The screening of Occupation 101 was just one of the events that UFV’s Political Science Department has planned, as on November 2 at 3:00 p.m. Colter Louwerse is holding a talk and discussion about current Palestinian realities in room B101 on the Abbotsford campus. In the same room, there will be the screening of the second documentary in the film and education series, ***The Iron Wall, on November 16 at 3:00 p.m.

Philip Sherwood is a UFV alumnus who graduated in 2003 with a BA in adult education. Having travelled throughout the West Bank, Sherwood sat down with The Cascade to talk about his personal experiences and the conflict as a whole.

What was the root cause for your interest in the Israeli-Palestinian conflict?

The introduction was [that] I travelled in Europe and I met many Palestinians there. European people, who tend to be closer to events, are more politically conscious than [Canadians]. I realized that if I was really interested in this, I should really find out, otherwise I’m just sitting at home in Canada spouting off uninformed opinions. I went for 16 days in March of 2012 and travelled independently. Staying with Palestinian families and going to places like Hebron, seeing and meeting people changed me. They say it happens to a lot of people.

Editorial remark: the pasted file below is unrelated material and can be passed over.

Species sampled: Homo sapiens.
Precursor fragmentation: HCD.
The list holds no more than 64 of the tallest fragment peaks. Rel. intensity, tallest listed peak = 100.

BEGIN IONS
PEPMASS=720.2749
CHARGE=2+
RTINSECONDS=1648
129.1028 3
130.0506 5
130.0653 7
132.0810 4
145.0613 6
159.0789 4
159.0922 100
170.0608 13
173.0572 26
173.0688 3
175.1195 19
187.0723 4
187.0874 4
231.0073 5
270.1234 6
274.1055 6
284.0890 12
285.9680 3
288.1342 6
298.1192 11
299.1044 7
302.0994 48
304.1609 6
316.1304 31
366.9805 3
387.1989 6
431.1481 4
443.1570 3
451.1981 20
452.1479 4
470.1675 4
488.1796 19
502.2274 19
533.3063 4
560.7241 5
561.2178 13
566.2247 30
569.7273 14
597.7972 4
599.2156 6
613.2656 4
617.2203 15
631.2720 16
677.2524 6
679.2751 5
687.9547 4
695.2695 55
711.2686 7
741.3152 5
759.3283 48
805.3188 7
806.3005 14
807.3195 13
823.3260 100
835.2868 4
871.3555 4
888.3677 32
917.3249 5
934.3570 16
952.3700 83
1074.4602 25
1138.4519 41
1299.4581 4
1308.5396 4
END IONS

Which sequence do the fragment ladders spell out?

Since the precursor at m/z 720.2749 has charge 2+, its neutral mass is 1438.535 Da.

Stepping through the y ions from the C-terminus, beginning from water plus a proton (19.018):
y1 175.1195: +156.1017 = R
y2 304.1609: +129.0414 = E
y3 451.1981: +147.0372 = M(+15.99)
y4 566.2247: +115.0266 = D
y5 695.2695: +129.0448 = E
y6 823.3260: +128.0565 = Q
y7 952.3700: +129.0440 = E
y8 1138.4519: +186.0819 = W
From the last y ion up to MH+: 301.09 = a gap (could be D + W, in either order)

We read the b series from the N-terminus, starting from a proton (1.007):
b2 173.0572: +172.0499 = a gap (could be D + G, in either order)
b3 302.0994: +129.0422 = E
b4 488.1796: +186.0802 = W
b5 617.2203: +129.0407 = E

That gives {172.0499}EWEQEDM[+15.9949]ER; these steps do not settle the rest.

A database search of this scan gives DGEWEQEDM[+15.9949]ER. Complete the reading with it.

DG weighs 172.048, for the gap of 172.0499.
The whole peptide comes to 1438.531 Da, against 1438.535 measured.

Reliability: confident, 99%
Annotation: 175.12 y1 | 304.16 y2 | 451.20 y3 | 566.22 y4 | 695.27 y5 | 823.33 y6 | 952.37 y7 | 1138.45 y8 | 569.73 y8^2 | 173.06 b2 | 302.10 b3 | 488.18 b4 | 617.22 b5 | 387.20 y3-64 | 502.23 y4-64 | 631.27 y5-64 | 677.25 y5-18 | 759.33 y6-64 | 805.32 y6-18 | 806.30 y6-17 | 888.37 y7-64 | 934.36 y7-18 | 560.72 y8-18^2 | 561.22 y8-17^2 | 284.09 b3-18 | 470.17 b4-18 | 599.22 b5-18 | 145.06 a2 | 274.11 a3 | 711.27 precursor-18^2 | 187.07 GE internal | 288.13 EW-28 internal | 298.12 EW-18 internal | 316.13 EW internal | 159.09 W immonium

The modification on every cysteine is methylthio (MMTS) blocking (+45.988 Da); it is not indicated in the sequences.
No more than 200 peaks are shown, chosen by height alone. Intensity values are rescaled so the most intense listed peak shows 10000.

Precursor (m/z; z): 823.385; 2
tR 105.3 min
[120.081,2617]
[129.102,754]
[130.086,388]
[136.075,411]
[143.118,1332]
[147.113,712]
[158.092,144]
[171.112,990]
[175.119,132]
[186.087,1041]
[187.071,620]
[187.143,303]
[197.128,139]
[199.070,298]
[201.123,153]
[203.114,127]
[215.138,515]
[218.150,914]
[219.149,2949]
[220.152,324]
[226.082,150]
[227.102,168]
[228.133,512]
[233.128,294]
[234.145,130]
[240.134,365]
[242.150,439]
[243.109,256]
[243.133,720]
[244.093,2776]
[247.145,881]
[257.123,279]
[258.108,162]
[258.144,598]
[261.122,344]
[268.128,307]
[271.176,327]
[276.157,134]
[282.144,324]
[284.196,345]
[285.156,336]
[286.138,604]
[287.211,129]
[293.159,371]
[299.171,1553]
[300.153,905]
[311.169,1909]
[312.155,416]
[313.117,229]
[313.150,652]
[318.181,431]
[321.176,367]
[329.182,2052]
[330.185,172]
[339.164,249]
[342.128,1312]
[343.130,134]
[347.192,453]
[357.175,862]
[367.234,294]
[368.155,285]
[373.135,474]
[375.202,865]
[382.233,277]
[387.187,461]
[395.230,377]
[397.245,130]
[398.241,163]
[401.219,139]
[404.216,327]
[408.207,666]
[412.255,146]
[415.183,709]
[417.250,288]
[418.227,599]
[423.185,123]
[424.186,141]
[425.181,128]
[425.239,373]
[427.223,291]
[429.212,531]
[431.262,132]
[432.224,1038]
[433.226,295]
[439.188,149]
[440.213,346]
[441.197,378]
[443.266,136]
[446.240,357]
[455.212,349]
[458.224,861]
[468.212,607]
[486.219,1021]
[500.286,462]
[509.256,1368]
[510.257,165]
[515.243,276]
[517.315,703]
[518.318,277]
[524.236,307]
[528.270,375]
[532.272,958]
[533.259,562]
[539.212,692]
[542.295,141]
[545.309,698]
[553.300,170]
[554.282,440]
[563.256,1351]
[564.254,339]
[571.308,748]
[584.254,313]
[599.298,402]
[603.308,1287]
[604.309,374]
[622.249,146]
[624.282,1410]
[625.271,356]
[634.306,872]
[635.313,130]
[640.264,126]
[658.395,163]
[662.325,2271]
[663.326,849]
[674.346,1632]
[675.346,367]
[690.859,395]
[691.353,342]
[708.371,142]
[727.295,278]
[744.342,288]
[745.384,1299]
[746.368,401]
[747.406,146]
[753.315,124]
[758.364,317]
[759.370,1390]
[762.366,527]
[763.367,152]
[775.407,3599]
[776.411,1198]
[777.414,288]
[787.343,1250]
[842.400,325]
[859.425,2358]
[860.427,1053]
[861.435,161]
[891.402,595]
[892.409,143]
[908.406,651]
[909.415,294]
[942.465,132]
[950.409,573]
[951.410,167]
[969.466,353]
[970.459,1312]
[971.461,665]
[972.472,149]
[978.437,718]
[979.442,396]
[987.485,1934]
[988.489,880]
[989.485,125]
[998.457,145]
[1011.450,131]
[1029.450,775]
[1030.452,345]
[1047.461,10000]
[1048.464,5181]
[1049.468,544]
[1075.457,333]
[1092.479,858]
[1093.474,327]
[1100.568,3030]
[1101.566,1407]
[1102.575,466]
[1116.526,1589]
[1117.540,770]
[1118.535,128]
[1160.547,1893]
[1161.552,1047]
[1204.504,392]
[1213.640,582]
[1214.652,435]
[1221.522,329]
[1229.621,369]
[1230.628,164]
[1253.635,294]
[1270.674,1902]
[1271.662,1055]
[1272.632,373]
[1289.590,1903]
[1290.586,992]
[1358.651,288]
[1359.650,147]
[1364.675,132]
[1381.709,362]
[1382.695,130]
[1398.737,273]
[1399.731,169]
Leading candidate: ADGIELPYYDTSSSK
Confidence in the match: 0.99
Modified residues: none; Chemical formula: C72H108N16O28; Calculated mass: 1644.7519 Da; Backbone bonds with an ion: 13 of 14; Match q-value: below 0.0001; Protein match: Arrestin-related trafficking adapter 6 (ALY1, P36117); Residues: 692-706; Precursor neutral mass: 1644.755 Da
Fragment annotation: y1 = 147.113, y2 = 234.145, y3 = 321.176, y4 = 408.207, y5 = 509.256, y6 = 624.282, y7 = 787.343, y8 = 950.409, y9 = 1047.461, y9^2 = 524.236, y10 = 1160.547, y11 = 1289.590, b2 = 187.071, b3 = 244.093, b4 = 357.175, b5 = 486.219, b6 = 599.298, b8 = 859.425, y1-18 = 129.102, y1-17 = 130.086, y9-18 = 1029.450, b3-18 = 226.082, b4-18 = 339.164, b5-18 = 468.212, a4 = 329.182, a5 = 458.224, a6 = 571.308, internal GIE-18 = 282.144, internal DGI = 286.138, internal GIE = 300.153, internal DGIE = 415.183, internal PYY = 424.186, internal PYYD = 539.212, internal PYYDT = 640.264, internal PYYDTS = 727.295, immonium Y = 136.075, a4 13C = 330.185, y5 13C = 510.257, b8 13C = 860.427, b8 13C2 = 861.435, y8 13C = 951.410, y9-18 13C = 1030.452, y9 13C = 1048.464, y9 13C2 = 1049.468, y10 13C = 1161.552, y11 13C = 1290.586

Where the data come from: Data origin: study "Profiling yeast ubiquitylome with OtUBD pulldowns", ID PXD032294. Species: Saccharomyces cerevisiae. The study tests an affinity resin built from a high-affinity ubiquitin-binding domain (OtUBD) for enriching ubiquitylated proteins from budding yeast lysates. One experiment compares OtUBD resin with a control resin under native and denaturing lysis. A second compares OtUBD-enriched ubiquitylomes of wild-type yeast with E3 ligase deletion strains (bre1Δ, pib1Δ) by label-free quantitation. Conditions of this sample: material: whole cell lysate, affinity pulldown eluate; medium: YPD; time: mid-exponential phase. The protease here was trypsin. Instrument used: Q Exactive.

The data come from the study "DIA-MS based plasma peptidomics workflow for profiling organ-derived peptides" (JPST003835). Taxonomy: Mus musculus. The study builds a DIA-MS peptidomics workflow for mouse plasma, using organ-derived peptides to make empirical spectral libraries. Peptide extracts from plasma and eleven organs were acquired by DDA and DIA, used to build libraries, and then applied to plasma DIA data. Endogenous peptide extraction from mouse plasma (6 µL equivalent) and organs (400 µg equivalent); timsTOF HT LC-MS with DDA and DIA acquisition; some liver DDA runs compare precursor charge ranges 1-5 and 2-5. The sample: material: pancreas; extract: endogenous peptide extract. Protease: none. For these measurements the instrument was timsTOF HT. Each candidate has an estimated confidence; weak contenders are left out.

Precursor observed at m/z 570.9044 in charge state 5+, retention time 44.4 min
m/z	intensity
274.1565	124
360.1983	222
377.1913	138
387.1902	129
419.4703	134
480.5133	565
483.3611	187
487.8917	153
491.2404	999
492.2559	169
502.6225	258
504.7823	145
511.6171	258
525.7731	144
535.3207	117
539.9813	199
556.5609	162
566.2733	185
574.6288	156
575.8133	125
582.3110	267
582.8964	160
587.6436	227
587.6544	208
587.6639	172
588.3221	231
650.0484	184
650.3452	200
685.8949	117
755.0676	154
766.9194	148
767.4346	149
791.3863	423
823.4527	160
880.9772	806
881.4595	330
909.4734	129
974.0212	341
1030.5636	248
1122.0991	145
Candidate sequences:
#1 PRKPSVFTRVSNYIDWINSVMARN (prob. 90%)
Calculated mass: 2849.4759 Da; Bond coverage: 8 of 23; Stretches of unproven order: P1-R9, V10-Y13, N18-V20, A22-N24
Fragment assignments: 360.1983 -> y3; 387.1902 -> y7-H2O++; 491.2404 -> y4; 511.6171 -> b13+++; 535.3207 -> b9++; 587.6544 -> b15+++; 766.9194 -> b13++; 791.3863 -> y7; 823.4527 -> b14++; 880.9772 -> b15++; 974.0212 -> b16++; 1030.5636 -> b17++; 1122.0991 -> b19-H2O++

Occupation 101 made it clear that Zionism is the root cause for the Israeli-Palestinian conflict. Could you elaborate and give your personal opinion on the ideology?

Zionism, in my view, is a secular political ideology. It advocates that assimilation is impossible and that Jews need a homeland because they’re never going to be safe and accepted and be able to flourish in a non-Jewish society. The idea was fine, about having a homeland, that they deserve [one], and that they’re a people, a nationality. Where it became a problem was when the [Jews] decided that they wanted this homeland in their historic land, which was populated by the indigenous people. To have a Jewish homeland, you have to have a significant, overwhelming majority, so, what are you going to do about the [Palestinians]? Zionism is a colonial settler enterprise; it’s westerners and people from outside the region who have come in and said, “We want the land and we want to dispossess the people who are there.”